Introduction

The aftermath of the Second World War left Americans in a profoundly ambivalent state. On the global stage the United States stood as the only major nation the war did not physically ravage. Compared to England, France, Italy, Japan, all that was at one time Germany, and especially the Soviet Union, America suffered minimal casualties. Economically, the war brought the end to the Depression. A new era of consumerism and disposable income dawned. Meanwhile, the Americans and Soviets were engaged in the Cold War and schoolchildren learned to consider a nuclear attack as likely as a tornado.

While federal funds developed such entities as the Air Force, Strategic Air Command, and National Aeronautics And Space Administration, successful corporations became monolithic and brand names took on new significance. Is it possible the Cold War and Cold Consumption were manifestations of the same anxiety? David Riesman, Marty Jezer and others have attempted to describe the factors contributing to the malaise of the time. It is as if the state of worldwide anxiety that Sigmund Freud diagnosed in Civilization And Its Discontents had been aggravated by the war and that the postwar American plentitude had only rendered the nation more anxious. We find evidence of this anxiety in a wide range of cultural artifacts, including such apparently disparate films as The Man In The Gray Flannel Suit and Dr. Strangelove, or How I Learned To Stop Worrying And Love The Bomb.

The Man In The Gray Flannel Suit, directed by Nunnally Johnson in 1956, depicts a man's struggle to achieve comfort and happiness as he settles into a new position in a very large corporation. The film, adapted from a very popular novel by Sloan Wilson, is a prosaic melodrama with Bernard Herrmann providing the melos on strings. According to Variety, The Man In The Gray Flannel Suit was the third highest-attended film in the country upon its release in April of 1956. It rose to the number one spot in its second week, and remained among the leaders throughout its two-month run in the theaters of major cities that Variety uses as an index (weekly issues of Variety from April 18 to June 13, 1956). The Man In The Gray Flannel Suit ended the year as the fourteenth-highest grossing film of 1956, with an estimated take of 4.35 million dollars (Variety, January 2, 1957).

Suffice it to say, a lot of people saw this film, and many must have seen it twice or more. While there is little evidence as to exactly who saw the film, we can assume it was primarily an older audience, for whom the film affirmed the importance of their lives. Thus, melodrama is a very appropriate genre. The Man In The Gray Flannel Suit tells people who commute from the suburbs to dull jobs in the city, and the spouses of these people, that their lives are potentially tragic and heroic.

Dr. Strangelove, or How I Learned To Stop Worrying And Love The Bomb, directed by Stanley Kubrick in 1963 (release delayed until February 1964 due to the assassination of President Kennedy), is a dark comedy about the inevitability of nuclear Armageddon. The film is based on a novel by Peter George that carried the title Two Hours To Doom in England and Red Alert in the States. George's novel was a high-tech thriller. Kubrick acquired the film rights to the book. He first conceived of the film as a "straightforward melodrama" until, "he 'woke up and realized that nuclear war was too outrageous, too fantastic to be treated in any conventional manner.' He said he could only see it now as 'some kind of hideous joke'" (Southern and Friedman 72). Kubrick brought in Terry Southern to help him add humor.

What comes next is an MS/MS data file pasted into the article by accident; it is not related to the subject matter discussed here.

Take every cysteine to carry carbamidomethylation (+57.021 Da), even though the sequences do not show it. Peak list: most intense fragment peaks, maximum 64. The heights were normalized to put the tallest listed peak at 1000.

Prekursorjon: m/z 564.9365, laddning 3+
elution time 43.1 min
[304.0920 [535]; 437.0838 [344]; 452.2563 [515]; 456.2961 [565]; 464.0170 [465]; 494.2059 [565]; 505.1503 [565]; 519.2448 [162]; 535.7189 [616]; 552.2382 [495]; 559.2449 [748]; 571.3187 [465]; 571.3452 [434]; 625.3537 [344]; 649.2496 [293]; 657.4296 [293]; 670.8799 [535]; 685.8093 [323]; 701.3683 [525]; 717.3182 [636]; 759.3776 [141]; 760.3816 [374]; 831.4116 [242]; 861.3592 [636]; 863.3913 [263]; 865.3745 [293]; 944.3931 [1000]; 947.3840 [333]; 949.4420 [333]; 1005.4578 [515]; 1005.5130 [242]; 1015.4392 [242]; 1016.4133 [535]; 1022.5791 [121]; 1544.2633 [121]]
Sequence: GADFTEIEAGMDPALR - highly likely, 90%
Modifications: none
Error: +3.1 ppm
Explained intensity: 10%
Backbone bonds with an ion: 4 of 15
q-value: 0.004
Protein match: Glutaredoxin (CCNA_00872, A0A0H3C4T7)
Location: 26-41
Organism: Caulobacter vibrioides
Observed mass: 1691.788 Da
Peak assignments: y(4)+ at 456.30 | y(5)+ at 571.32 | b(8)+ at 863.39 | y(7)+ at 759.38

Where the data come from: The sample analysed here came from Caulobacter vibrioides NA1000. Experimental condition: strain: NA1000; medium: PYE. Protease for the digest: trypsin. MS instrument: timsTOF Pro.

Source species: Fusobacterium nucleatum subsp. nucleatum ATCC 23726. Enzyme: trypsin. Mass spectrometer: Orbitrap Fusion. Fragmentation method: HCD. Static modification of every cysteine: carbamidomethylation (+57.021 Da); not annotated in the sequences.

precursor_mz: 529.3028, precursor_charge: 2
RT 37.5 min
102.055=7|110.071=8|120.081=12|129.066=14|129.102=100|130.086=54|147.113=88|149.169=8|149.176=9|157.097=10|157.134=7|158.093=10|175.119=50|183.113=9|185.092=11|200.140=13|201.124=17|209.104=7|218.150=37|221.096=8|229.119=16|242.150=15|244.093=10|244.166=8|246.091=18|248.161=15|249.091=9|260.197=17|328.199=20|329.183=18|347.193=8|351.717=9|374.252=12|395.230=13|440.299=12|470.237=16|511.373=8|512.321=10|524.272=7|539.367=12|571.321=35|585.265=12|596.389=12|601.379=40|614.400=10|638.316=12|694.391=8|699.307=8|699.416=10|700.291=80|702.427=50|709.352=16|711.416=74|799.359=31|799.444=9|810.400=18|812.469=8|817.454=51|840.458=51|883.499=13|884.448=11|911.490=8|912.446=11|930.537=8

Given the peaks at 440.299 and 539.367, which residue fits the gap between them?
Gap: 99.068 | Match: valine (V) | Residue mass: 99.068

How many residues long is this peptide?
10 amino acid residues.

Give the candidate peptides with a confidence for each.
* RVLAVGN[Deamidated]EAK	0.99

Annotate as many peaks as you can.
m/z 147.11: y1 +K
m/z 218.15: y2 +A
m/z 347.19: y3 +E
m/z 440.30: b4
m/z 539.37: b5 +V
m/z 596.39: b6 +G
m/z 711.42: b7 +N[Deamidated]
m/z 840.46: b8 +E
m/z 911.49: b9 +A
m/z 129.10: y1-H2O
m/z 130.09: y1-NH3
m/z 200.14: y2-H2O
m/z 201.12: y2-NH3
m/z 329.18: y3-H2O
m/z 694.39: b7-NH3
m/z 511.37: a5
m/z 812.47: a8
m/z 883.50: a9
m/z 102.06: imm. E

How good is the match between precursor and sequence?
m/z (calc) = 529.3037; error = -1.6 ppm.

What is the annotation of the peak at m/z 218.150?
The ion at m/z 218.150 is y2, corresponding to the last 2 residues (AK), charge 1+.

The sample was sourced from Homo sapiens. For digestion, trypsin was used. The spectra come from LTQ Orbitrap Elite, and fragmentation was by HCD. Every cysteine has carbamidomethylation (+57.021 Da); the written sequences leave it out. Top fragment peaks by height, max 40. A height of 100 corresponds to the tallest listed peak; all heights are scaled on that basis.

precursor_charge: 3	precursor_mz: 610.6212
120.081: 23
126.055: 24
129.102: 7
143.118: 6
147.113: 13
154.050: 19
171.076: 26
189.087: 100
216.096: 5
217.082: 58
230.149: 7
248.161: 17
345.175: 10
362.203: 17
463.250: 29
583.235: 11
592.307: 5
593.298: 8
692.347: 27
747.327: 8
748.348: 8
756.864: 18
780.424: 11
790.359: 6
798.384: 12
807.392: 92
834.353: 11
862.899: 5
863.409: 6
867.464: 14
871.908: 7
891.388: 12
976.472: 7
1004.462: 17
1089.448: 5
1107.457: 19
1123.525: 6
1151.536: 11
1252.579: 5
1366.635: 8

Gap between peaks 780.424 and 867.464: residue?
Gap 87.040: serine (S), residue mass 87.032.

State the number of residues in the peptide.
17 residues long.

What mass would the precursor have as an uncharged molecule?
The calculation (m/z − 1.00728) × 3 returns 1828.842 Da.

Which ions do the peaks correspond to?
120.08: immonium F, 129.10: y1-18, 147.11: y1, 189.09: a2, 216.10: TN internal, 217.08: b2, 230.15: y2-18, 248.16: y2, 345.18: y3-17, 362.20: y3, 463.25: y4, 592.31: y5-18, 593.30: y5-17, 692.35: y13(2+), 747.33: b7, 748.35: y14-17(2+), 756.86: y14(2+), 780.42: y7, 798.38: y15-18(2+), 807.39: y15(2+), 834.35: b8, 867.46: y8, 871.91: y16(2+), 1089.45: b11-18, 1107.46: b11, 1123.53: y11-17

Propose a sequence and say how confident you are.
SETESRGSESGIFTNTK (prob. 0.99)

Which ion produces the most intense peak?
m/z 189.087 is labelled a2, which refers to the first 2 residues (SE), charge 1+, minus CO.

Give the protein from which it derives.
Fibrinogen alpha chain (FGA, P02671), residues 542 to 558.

Southern came from the then-growing literary genre of dark comedy and subversive satire that included such writers as Vladamir Nabokov, John Barth, Kurt Vonnegut, Donald Barthelme, John Hawkes, Thomas Pynchon, and John Updike. These writers, and others, wrote novels and short stories that skewered institutions such as the family, church, medicine, and government. To a certain extent, the comedian Lenny Bruce, musicians such as Bob Dylan and Johnny Cash, and the beat poets came from the same perspective. Whereas film noir came to an end as a viable genre once it became conscious of itself, these dark humorists fed off of their own self-consciousness; the more conscious they and everyone else was of their method, the more vicious their humor became. Ludicrous society demanded outrageous humor as commentary. Dark, subversive satire is the appropriate genre for Dr. Strangelove not only because of the fantastic nature of potential nuclear Armageddon, but because of the realities of the society that created such a possibility. Southern's novels up to that point include Candy, a modern take on Voltaire's Candide that makes a mockery of such institutions as the family, medicine, television, education, and the virtue of chastity. The Magic Christian, another Southern novel, made a joke of the wealthy and of commercialism. With a finely-honed wit that subverted every institution the older generation held dear, Southern was the perfect writer to punch up the dark comedy of Dr. Strangelove.

However the film touched them, people came out in large numbers to see Dr. Strangelove. The Variety "National Boxoffice Survey" said on February 12, 1964, that "'Doctor Strangelove' has a record in Toronto and continues mighty in two N.Y. theaters." The film reached the third position on Variety's chart on February 26 in its first week of extensive distribution. Dr. Strangelove remained among the most-attended films in the country until it left most of the major theaters in late May (weekly issues of Variety from February 9 to April 29, 1964). Variety rated the films of 1964 by domestic rental fees accrued by distributors. By this measure, Dr. Strangelove came in fourteenth (just behind The Pink Panther, Viva Las Vegas, The Sword In The Stone, and Hard Day's Night), earning 4.148 million dollars in rental fees and an estimated gross revenue of 4.42 million dollars (Variety, January 6, 1965). Judging by reactions in the press to this film, we can assume that a wide variety of people saw it, producing a wide variety of reactions.

This site will provide a reading of each of these films through the lens of The Lonely Crowd by Riesman, one of the most popular sociology texts of the time. Riesman describes three character types on which societies rely at various stages of development. While he provides a multitude ofrear guardd statements to ensure that his reader understands that all societies, and moreover all individual psyches, have elements of each character type, we can readily recognize the signs of this paradigm fifty years after the original publication of The Lonely Crowd. Each stage is primarily marked by the hegemonic force that encourages conformity and by the sanction on the individual who fails to conform.